MalwareTech’s professional blog site  suggests that he has been actively involved in  cybersecurity since when he was at least 18, or possibly earlier. His solution to the ransomware problem is not nearly as accidental as the newspapers put it. His blog, including the particular blog post in which he announced the solution to stop the ransomware, shows clearly that MalwareTech has built up a repertoire of expertise and contacts over the past few years.  It is this expertise and contacts database that made it possible for him to find the solution which the whole world was looking for.

  1. Be part of a community of practice

Even though MalwareTech lives in a remote location, he is not a hermit. He is well-connected with the cyber-security community across the world. A look at his blogposts shows that he engages in ongoing debates with colleagues around the world. Apart from maintaining an active presence on social media, MalwareTech also attends cybersecurity conferences, including DEFCON, the world’s largest annual convention for internet hackers.

  1. Engage in Peer Learning

In his blogs MalwareTech discusses what he is doing, and takes on board comments from respondents. In educational terms, we can say that MalwareTech and his colleagues are using social media to engage in peer learning with the clear objective of furthering their understanding of a rapidly evolving technical field.

A look at his blogsite indicates that some of MalwareTech’s articles are clearly intended to share views with colleagues who have comparable expertise as himself. Invariably, his postings lead to technical debates in the blog comments section, as well as on twitter.

  1. Share your expertise with novices and non-experts

Many students shy away from sharing their knowledge, or teaching, colleagues who also want to build up their expertise in their professional area. A look at MalwareTech’s blog shows up a number of blog posts clearly intended for novices and non-experts. This includes blogposts like Automatic Transfer Systems (ATS) for Beginners, How Cerber’s Hash Factory Works, and a three-part series on Bootkit Disk Forensics.

Just to underscore his immense contribution to his professional community, a  grateful novice had this to say:

Thanks for posting. I am following this bootkit series with interest to educate myself in methods to enumerate the device stack and find all function offsets.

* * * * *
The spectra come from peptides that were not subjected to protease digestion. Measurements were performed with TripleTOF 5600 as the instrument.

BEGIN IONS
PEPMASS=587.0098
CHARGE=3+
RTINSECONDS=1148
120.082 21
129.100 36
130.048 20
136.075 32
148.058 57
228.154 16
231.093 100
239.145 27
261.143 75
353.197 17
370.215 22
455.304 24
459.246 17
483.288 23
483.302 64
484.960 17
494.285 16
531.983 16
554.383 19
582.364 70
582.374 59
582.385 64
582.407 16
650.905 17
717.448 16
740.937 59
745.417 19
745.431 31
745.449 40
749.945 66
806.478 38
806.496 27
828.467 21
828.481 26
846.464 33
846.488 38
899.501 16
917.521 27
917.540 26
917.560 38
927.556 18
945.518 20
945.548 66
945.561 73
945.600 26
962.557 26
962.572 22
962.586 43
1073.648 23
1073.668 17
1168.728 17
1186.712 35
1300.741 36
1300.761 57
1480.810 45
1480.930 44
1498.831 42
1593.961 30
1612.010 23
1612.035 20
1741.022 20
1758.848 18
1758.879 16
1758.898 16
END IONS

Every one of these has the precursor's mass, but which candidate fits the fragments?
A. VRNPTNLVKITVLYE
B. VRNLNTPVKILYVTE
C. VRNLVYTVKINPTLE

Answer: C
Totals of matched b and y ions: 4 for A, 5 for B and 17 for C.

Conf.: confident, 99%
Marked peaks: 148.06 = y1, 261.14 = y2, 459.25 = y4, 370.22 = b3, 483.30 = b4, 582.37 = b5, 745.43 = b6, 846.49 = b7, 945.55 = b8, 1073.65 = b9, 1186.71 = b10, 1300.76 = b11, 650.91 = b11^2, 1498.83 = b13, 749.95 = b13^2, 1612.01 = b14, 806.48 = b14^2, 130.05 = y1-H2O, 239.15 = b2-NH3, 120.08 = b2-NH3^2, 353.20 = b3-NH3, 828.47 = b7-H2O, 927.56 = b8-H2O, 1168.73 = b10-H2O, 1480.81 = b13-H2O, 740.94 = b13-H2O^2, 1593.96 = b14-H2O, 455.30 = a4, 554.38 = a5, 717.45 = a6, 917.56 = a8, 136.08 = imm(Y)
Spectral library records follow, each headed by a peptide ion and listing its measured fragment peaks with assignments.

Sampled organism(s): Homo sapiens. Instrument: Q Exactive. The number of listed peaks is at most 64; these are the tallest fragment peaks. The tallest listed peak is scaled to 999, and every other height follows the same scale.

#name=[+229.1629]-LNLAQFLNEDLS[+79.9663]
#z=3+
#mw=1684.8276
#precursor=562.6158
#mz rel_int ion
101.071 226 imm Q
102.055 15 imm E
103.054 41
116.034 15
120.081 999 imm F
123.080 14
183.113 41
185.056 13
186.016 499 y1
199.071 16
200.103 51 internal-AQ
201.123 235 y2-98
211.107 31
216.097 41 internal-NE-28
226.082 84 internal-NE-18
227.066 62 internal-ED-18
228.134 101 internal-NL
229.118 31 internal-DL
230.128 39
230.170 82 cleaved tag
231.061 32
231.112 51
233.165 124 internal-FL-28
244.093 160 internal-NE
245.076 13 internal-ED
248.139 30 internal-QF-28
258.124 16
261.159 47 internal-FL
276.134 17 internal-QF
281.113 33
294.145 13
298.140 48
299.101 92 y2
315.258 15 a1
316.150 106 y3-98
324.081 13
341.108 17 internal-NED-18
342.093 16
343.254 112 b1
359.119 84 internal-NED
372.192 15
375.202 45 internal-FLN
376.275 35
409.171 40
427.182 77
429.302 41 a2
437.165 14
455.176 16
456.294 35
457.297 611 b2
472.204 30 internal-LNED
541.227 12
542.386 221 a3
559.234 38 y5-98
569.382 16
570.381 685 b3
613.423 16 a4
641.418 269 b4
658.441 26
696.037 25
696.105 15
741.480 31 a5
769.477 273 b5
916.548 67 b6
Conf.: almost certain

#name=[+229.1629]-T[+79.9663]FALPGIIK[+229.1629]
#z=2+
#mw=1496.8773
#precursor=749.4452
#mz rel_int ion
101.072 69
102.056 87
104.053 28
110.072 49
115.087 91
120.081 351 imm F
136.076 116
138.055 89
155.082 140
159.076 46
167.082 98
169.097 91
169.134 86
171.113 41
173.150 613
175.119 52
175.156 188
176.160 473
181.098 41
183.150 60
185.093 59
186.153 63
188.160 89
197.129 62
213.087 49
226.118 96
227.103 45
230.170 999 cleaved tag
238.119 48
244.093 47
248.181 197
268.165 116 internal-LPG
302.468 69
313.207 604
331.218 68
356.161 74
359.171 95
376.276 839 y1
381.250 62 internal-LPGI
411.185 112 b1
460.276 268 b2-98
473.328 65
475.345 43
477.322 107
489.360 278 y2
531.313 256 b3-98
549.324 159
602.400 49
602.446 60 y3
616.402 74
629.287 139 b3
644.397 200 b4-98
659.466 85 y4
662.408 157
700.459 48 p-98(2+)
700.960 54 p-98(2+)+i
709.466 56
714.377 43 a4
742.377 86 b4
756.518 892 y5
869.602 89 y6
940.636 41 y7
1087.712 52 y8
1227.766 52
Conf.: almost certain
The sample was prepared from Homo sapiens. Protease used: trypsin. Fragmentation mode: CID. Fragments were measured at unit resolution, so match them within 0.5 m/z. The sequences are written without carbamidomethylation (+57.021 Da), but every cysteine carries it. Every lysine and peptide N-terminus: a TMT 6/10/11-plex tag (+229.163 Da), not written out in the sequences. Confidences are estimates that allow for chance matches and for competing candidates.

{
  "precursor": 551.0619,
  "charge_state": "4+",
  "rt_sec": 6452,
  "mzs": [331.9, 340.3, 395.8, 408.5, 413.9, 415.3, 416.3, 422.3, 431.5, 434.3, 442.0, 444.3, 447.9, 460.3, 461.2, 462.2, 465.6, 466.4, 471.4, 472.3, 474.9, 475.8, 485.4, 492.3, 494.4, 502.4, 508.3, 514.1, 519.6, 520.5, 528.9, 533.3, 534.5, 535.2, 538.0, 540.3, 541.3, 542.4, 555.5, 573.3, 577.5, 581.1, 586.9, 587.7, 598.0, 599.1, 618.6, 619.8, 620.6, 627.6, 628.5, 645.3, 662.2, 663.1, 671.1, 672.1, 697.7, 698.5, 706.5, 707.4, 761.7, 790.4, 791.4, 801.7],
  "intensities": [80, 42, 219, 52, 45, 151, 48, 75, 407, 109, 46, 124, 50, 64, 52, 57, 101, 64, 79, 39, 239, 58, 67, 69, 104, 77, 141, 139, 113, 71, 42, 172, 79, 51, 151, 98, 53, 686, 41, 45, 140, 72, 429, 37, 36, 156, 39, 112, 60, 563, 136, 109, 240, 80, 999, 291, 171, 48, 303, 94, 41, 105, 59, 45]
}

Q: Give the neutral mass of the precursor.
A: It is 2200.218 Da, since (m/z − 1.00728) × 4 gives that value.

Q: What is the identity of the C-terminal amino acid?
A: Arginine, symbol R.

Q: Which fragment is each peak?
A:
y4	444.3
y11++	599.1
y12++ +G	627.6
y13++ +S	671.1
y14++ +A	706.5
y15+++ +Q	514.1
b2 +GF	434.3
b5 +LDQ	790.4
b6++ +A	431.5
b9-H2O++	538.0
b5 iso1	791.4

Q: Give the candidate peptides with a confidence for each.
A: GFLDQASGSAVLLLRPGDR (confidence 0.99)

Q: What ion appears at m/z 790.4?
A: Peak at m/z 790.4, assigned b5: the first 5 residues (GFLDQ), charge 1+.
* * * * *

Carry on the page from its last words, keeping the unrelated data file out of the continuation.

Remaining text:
1. Be part of a team, and collaborate

Throughout the whole process of working out a viable solution, he worked closely with other colleagues, as the following quotes from his blog post indicate:

I was quickly able to get a sample of the malware with the help of Kafeine, a good friend and fellow researcher.

A few seconds after the domain had gone live I received a DM from a Talos analyst asking for the sample I had which was scanning SMB host, which i provided.

I contacted Kafeine about this and he  linked me to the following freshly posted tweet made by ProofPoint researcher Darien Huss, who stated the opposite.

So why did our sinkhole cause an international ransomware epidemic to stop? Talos wrote a great writeup explaining the code side here, which I’ll elaborate on using Darien’s screenshot.

MalwareTech never went to university, and in our modern-day world, with its obsession with academic credentials, it is tempting to cast him aside as a one-time wonder kid.   But we will be missing the point if we do so. As I highlight in this article, MalwareTech has ably demonstrated the importance of what we in the universities refer to as “soft skills” or “employability skills”.  As MalwareTech demonstrates, in the cold light of professional practice, these skills are, in reality, critical skills that every aspiring professional needs to master, regardless of whether they choose to go to university or not.